AVS1996 Session MM-WeA: Micro-Analysis with MEMS

Wednesday, October 16, 1996 2:00 PM in Room 204B
Wednesday Afternoon

Time Period WeA Sessions | Abstract Timeline | Topic MM Sessions | Time Periods | Topics | AVS1996 Schedule

Start Invited? Item
2:00 PM Invited MM-WeA-1 Microfabricated Instruments for In Situ Analysis of Planetary Surfaces
M. Hecht (Jet Propulsion Laboratory)
Analysis of the surface characteristics of planetary bodies other than the earth involve in situ measurement of three states of matter, particles, and fields, in a wide range of hostile environments. Mass, volume, and power are at a premium in planetary missions, and there is a tremendous opportunity for the substitution of MEMS and microinstruments for conventional instruments as long as performance and reliability are not compromised. As a general rule, microfabricated devices are more resistant to mechanical and thermal shock than their conventional counterparts, but they typically suffer from reduced signal to noise ratios due to limited aperature and sampling abilities. Scaling laws vary from technology to technology. As an example, consider miniature electrostatic energy analyzers. Trajectories scale transparently from large to small systems if all voltages are kept constant. Field strengths increase leading to increased concern about breakdown, but perturbations of trajectories due to magnetic fields are reduced. Pumping requirements are less since scattering probabilities are reduced due to shorter path lengths. Lower signals can be compensated for by the use of arrays of parallel analyzers. Specific instrument development programs using microfabrication will be discussed, including quadrupole mass analyzers, various pressure gauges, diode laser spectrometers, LIGA-fabricated x-ray optics, and fiber-based chemical probes. The optimal use of microfabricated instruments occurs when the strategy for deployment of instruments is optimized around the sensor technology. A prime example is the Mars MicroProbe to be flown under NASA's New Millennium Program in 1998. A complete surface science station weighing under 2 kg is deployed directly from space, containing microinstruments for meteorology, accelerometry, heat conductivity, and soil chemistry.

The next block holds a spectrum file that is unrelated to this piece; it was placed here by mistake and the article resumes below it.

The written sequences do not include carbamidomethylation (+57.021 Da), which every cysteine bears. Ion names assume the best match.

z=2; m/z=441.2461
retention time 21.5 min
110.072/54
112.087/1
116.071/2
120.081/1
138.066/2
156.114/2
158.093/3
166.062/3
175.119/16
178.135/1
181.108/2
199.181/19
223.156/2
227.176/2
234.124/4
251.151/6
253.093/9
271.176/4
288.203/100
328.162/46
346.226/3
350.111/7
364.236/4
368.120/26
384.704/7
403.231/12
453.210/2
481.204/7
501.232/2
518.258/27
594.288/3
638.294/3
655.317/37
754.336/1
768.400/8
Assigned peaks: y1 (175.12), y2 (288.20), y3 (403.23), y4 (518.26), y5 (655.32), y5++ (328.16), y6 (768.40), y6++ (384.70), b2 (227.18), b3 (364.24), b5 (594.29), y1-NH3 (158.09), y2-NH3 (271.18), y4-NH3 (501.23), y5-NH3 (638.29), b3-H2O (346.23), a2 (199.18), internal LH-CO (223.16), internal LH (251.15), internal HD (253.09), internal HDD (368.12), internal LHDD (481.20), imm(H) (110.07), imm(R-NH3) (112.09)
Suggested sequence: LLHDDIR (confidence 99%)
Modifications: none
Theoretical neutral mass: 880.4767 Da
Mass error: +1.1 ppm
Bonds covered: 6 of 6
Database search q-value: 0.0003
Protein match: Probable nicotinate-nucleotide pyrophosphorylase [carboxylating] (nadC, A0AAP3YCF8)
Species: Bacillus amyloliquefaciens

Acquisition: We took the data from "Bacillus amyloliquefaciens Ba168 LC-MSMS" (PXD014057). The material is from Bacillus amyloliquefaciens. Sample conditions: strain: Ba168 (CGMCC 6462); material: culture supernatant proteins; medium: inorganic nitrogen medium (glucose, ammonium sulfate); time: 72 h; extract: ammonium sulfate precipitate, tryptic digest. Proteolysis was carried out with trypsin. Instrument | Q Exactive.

2:40 PM Invited MM-WeA-3 Micro-analysis with MEMS
A. Feinerman (University of Illinois, Chicago)
Microfabrication techniques have advanced to the point where conductors, semiconductors, and insulators can be positioned in complex three-dimensional arrangements with very high precision. This is equivalent to a conventional machinist operating miniature milling machines and lathes with micron-sized bits. This flexible machining capability allows electric and magnetic fields to be created that can accelerate, focus, steer, and/or align charged particles because the fields occupy a volume of space rather than just existing next to a surface. Specific fabrication techniques developed at UIC include: stacking silicon chips with pyrex fibers, selective anodic bonding, a LIGA lathe, and a helix generator. These techniques are being used to integrate charged particle sources, electrodes, and detectors into various miniature instruments including: a sub-cm scanning electron microscope, a 10 cm time of flight mass spectrometer, a 10 cm nuclear magnetic resonance instrument, and a 5 m linear accelerator/undulator capable of producing hard x-rays. Analytical instruments of this size will allow the analytical laboratory to be brought to the sample, which will be essential when the sample must be observed in situ, e.g., at a toxic waste site or in outer space. The initial design and data on each of these instruments as well as their fabrication methods will be discussed.
3:20 PM Invited MM-WeA-5 Microfabricated Devices for Chemical and Biochemical Analysis
J. Ramsey (Oak Ridge National Laboratory)